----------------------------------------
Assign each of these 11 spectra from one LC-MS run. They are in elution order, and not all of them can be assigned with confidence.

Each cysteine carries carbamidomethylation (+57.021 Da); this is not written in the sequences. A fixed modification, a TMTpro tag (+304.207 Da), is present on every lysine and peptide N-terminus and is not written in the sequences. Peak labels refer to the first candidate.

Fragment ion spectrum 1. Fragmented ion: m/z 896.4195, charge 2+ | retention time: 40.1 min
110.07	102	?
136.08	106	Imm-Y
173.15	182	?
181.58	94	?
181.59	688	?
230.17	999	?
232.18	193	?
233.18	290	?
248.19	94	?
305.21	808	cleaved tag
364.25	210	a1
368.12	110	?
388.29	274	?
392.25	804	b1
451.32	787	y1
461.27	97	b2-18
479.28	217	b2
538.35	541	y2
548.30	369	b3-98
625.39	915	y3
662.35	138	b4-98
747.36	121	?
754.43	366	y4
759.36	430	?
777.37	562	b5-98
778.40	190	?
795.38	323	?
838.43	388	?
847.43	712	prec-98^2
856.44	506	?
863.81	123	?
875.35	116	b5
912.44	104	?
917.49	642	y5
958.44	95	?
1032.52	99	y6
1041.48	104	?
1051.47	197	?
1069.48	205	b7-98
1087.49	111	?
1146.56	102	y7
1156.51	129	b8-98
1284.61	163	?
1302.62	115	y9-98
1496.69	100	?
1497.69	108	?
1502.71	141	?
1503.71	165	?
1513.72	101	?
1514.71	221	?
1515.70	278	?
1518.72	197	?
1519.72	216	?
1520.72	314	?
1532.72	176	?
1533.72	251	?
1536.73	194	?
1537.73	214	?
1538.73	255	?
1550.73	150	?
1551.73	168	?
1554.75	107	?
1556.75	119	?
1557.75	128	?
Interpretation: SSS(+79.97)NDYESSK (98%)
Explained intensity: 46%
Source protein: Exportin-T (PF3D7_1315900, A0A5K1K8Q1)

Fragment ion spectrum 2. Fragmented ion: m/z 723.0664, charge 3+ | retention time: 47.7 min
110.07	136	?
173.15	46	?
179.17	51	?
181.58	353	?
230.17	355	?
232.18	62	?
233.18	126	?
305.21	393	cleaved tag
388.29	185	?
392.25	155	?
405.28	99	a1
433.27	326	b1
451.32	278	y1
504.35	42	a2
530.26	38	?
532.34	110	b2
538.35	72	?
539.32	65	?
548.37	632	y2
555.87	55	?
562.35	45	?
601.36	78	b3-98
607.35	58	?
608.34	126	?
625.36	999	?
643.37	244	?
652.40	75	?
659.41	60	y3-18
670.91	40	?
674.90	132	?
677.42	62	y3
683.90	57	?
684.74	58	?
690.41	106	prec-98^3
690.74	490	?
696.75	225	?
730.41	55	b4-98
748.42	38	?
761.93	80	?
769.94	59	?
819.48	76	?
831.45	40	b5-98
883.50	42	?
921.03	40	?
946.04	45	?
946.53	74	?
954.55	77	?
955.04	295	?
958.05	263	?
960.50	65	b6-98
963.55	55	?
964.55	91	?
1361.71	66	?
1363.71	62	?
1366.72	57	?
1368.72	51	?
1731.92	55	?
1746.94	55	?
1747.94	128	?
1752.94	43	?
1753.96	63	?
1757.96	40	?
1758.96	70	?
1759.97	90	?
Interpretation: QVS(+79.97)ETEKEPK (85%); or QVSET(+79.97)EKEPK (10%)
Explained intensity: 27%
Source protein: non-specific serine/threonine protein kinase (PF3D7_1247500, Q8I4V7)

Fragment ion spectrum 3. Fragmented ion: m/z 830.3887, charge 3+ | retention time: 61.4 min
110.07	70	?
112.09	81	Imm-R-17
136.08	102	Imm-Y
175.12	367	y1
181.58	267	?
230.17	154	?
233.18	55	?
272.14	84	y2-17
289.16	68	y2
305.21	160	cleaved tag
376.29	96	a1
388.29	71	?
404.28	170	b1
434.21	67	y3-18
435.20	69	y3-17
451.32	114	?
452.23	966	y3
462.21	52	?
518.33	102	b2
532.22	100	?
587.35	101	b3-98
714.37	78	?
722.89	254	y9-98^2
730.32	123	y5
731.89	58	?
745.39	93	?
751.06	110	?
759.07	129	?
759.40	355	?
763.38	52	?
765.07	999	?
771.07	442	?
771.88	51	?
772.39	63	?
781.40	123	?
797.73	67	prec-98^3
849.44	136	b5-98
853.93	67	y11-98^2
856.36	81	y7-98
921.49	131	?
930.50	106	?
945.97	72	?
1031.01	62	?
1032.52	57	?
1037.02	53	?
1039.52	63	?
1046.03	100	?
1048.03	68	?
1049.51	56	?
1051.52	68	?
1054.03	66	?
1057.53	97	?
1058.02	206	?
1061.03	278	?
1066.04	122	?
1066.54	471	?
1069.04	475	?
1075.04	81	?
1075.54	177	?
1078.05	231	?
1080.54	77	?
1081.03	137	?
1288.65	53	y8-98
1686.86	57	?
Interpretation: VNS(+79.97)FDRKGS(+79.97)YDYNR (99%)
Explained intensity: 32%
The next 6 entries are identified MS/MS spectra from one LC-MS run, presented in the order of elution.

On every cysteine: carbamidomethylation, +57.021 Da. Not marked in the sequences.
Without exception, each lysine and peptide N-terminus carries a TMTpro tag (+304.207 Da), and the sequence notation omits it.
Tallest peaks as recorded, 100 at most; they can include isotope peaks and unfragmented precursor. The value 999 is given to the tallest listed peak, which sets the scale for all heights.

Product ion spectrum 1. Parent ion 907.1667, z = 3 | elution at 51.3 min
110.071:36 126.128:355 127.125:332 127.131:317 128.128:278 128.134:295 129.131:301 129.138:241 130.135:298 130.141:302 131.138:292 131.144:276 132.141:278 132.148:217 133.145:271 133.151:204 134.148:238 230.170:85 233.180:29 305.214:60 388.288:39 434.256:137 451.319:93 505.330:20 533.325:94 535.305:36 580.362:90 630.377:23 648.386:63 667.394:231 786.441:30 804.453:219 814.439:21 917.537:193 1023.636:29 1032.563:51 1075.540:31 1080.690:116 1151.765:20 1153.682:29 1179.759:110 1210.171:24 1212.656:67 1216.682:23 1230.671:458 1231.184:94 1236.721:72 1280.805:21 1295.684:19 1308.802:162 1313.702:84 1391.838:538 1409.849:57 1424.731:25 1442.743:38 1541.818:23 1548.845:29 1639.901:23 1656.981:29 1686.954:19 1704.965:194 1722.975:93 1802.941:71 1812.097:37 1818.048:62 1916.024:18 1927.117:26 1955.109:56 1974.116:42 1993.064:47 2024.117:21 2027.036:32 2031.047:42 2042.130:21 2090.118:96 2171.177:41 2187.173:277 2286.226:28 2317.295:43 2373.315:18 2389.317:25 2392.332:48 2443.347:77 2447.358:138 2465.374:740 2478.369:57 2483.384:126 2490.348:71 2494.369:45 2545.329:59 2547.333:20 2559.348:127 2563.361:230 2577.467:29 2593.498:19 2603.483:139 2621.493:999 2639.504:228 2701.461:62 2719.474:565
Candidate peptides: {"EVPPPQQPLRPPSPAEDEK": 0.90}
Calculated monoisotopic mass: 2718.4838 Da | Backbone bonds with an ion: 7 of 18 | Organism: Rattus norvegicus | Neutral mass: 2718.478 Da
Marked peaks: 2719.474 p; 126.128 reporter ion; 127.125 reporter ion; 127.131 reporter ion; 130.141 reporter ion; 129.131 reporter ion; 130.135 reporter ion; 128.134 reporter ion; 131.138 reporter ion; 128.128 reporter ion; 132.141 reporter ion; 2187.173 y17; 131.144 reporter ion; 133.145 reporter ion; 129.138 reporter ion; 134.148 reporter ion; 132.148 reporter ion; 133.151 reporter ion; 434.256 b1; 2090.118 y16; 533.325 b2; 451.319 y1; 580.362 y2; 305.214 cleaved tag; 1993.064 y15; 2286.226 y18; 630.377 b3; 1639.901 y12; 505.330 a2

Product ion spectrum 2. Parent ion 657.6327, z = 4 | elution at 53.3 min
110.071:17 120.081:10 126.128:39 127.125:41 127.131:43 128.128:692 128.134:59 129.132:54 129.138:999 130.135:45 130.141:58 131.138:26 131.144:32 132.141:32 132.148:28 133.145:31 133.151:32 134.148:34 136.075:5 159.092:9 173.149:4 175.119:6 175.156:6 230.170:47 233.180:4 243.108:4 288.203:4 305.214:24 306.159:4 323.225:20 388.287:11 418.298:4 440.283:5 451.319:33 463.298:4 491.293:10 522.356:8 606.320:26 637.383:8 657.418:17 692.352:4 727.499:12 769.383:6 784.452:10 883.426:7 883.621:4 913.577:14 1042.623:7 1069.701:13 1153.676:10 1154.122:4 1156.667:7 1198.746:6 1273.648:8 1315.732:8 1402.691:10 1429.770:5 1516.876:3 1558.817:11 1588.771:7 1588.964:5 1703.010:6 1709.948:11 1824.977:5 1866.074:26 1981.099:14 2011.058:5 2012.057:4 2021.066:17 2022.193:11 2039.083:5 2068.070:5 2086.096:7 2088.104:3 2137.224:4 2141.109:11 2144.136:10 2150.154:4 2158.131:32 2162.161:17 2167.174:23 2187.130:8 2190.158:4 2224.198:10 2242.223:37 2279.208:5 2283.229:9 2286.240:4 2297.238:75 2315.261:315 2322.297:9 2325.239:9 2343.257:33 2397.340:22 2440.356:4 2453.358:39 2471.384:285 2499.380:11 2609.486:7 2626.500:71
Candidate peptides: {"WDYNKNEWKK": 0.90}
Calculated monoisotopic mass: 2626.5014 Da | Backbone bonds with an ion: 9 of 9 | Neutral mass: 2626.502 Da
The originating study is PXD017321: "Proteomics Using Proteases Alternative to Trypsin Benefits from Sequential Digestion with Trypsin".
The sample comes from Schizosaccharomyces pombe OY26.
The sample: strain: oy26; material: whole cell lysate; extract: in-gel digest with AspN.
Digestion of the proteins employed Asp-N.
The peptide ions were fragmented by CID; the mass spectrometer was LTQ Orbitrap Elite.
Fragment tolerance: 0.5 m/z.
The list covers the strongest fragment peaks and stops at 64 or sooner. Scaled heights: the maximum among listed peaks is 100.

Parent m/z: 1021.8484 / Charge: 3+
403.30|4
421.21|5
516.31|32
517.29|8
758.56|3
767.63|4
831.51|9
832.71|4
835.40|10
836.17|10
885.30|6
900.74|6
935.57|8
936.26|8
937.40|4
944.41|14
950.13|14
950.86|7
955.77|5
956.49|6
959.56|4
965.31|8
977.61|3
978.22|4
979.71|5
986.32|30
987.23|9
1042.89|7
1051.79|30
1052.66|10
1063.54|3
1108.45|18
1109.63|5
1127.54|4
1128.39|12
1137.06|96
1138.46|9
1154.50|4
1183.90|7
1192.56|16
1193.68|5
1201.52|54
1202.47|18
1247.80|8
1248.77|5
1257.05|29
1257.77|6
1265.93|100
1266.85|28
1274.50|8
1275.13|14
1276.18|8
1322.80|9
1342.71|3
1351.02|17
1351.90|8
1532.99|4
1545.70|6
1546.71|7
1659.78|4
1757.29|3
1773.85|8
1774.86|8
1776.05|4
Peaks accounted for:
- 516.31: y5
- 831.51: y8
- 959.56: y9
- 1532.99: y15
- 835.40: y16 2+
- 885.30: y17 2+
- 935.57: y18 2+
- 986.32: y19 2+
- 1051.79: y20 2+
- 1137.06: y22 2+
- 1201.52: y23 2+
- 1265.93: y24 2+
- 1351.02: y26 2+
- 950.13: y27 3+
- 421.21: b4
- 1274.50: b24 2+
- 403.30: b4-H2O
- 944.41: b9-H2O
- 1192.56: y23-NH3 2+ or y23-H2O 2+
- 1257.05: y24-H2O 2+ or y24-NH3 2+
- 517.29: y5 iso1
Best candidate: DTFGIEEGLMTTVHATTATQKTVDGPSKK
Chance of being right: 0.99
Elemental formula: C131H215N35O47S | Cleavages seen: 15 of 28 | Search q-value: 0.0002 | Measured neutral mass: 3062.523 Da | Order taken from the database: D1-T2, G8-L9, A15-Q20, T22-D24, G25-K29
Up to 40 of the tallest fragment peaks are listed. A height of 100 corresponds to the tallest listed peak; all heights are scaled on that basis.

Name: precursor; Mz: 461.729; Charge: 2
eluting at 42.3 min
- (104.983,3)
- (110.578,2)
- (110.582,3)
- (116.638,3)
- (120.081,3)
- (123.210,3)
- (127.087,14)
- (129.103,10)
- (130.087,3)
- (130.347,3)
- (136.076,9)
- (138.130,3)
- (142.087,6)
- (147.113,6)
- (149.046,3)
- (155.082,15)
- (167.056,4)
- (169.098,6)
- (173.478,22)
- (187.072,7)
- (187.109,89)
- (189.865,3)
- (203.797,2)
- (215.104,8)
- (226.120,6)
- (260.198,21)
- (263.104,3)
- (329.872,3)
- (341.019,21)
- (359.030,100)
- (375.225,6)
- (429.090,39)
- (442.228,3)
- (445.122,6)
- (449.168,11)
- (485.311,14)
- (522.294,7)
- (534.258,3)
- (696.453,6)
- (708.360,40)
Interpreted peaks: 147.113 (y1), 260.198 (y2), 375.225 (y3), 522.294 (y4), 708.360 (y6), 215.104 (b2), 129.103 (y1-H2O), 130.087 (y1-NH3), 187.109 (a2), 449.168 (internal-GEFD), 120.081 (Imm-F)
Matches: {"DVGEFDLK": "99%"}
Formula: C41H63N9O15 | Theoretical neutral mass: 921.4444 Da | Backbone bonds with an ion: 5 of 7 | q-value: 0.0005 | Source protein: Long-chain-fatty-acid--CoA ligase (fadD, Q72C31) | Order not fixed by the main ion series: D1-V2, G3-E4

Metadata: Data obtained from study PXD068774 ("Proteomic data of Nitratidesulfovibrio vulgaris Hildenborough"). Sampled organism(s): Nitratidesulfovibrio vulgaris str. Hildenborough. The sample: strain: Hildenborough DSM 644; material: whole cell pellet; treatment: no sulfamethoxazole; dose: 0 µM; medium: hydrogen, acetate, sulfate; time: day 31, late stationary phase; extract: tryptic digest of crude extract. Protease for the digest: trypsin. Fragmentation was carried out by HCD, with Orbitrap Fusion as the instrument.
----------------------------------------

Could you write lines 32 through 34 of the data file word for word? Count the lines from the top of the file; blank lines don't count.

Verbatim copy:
847.43	712	prec-98^2
856.44	506	?
863.81	123	?